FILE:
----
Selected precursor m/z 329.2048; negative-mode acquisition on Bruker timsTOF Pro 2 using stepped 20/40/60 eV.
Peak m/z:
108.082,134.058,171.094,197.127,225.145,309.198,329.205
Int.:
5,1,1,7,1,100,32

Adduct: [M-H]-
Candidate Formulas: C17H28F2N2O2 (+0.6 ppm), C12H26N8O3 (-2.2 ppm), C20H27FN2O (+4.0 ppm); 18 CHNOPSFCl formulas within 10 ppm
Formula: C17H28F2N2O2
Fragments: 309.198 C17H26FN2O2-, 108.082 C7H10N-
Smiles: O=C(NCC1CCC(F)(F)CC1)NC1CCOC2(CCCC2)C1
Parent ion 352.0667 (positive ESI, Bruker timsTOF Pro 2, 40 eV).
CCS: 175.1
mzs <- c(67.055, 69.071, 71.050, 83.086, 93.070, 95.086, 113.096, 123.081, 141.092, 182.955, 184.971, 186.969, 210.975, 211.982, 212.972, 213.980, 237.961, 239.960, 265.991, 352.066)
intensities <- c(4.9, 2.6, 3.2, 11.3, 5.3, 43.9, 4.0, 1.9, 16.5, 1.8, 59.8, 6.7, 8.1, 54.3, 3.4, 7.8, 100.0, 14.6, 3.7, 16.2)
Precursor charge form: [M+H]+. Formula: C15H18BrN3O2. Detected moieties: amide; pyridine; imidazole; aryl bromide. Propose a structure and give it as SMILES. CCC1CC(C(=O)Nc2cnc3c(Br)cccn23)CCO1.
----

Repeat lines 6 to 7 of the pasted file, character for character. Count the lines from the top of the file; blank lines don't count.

Adduct: [M-H]-
Candidate Formulas: C17H28F2N2O2 (+0.6 ppm), C12H26N8O3 (-2.2 ppm), C20H27FN2O (+4.0 ppm); 18 CHNOPSFCl formulas within 10 ppm